Breast Density and High Hormone Levels: New Breast Cancer Risk Factors
Last fall, research was published showing that women with dense breasts are more likely to be diagnosed with breast cancer–four times more likely, if you compare women with the densest breasts to women at the other end of the scale, with the least dense breasts. Now, a new study finds that women with dense breasts AND a high level of sex hormones – including estrogen and testosterone – are at a SIX times greater risk for breast cancer. And that’s significant.
What does that term mean, “dense breasts”? Well, it’s pretty self-descriptive: it means breasts that are made up of more connective tissue than fat; more A cup than D cup. It’s a specific genetic condition in some women; but in most, it’s simply a body type. If you have dense breasts, you’re probably small-breasted; and you may have had trouble discerning lumps in your breasts because they feel lumpy and gnarly all the time anyway. About one in six women is characterized as having dense breasts.
Now, an August 1 report in the Journal of the National Cancer Institute details the results of the nine-year Nurses Health Study involving nearly 800 post-menopausal women. That study, conducted by researchers from Georgetown University Medical Center and Harvard Medical School, compared breast density and hormone levels in women with breast cancer against the same criteria in women who were cancer-free. And, not only did breast density signal a higher risk, as expected; hormone levels predicted a twofold increase in risk, and the combination of dense breasts and high levels of hormones predicted the aforementioned 6X risk.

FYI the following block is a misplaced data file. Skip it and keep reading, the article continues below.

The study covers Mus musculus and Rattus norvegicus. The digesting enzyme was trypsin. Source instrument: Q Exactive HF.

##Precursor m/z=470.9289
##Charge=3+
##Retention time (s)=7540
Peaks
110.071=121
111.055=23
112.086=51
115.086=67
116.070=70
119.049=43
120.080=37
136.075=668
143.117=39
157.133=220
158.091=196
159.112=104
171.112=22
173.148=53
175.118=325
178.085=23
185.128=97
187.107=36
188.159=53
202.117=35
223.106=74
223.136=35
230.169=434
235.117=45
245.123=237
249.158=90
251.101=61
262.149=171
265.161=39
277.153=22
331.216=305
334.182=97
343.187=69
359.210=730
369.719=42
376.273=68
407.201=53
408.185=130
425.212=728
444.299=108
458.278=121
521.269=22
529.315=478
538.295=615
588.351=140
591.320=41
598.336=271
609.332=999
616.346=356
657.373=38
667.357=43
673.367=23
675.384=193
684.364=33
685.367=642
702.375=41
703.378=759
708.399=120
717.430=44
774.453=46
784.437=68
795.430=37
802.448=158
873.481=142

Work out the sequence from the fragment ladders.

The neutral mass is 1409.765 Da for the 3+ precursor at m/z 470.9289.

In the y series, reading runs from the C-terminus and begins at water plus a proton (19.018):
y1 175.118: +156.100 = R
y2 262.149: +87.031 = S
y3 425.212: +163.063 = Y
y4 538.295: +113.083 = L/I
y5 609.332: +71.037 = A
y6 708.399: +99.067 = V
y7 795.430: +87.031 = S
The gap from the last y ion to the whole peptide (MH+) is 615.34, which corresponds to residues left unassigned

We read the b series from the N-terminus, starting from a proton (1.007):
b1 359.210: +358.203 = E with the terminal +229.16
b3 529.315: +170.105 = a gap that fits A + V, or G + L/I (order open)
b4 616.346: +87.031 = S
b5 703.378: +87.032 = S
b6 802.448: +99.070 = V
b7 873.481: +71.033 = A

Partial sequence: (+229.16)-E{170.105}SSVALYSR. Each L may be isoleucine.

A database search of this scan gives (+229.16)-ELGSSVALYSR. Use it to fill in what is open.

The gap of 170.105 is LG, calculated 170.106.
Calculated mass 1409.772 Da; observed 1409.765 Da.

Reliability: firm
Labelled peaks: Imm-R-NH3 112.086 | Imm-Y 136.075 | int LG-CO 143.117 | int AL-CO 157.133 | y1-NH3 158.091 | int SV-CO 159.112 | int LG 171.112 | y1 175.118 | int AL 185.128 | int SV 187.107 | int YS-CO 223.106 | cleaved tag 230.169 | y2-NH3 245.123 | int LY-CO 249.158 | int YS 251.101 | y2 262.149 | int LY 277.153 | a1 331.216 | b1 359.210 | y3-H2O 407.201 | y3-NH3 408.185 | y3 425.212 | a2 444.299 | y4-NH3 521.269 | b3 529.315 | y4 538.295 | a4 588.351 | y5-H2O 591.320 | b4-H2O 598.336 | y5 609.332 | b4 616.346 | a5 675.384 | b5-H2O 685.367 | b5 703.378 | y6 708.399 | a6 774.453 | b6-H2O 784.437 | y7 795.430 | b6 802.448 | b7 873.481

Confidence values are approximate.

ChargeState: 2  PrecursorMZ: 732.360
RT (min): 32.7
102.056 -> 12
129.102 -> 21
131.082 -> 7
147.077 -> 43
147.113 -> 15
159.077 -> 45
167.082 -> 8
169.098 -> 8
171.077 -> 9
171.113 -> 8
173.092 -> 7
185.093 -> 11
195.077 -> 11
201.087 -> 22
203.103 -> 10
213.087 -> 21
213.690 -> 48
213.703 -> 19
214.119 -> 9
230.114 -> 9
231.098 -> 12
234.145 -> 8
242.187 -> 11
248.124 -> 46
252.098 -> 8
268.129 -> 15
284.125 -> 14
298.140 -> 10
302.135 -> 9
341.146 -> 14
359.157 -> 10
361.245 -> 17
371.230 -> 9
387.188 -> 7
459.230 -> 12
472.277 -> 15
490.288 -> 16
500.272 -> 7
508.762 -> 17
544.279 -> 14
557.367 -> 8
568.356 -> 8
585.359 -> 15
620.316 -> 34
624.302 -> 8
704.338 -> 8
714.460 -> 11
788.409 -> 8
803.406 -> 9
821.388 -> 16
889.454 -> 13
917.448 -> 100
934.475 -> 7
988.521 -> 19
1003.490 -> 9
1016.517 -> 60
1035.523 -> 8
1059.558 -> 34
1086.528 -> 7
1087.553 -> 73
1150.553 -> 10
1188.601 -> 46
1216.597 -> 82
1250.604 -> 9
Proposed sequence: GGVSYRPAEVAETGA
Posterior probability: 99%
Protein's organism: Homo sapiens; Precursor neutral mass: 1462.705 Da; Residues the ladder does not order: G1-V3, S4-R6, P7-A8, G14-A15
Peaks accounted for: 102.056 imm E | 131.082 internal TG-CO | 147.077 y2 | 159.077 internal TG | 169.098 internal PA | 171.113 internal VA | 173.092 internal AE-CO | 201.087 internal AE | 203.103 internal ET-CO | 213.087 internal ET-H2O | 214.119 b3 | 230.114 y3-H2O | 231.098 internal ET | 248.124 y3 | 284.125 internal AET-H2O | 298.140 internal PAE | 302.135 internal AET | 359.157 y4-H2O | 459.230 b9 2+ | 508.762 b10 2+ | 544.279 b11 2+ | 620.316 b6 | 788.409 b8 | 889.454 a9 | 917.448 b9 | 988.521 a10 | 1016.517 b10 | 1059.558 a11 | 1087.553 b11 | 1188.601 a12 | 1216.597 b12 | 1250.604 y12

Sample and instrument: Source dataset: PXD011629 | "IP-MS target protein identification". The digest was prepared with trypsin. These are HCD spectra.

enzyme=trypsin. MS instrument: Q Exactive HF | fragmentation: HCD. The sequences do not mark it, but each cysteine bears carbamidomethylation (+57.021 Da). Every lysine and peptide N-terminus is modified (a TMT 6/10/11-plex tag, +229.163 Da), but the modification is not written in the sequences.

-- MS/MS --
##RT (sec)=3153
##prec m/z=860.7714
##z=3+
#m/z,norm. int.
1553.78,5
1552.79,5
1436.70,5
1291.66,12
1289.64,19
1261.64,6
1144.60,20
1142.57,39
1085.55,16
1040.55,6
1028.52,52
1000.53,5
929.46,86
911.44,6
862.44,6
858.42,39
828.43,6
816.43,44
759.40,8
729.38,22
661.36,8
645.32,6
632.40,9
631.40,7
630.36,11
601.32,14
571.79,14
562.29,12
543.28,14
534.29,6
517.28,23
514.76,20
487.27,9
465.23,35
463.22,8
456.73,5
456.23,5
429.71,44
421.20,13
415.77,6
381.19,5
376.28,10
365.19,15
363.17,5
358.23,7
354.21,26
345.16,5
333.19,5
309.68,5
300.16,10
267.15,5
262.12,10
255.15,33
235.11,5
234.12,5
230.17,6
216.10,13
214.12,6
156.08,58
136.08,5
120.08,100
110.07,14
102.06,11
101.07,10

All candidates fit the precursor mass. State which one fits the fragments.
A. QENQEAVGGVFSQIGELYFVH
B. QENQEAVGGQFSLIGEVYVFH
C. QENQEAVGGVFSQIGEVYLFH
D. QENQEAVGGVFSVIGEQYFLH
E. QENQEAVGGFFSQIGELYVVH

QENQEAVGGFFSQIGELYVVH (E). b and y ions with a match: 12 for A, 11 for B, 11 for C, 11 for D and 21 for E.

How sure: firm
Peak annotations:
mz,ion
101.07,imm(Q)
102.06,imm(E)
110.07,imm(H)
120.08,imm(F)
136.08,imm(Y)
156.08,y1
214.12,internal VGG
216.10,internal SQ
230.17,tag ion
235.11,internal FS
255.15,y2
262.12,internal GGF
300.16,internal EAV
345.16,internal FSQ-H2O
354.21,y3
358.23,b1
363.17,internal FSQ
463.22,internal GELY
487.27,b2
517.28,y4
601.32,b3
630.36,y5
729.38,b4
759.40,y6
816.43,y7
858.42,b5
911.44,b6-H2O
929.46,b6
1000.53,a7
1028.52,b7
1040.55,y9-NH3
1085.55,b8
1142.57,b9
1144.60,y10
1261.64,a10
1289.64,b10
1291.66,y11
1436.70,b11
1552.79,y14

The study also noted a surprising finding: that hormone levels and breast density are not related. Lead author Celia Byrne, Ph.d., said that scientists had long believed the two were related; circumstantial evidence, such as the fact that a woman’s breasts grow when she’s pregnant (and producing more hormones) seemed compelling. “But that is not what our study showed,” said Byrne. “We have found that dense breasts are not a marker for higher hormone levels, or vice versa, and this tells us each increases breast cancer risk via a different biochemical pathway.”
So, what can you do with this information? You might want to find out if you have dense breasts, which isn’t something you can determine for certain on your own. Next time you’re scheduled for a mammogram, contact your oncologist ahead of time, and ask if the radiologist can assess the density of your breasts from the mammogram, when he or she reads it. If you do have dense breasts, you might want to ask for a digital mammogram going forward, as that type of screening is more effective in women with higher breast density.
And what about the high levels of hormones? Well, taking hormone replacement therapy is certainly a good way to raise your hormone levels–for better (relieving symptoms of menopause) or, in this case, for worse. In addition, being overweight increases your body’s production of estrogen; so do what you can to lose weight. There’s more to maintaining proper weight than just being happy with how you look in your clothes; you’ll also be chipping away at another factor that could lead to breast cancer, especially if you determine that you have dense breasts.
Published On: August 22, 2007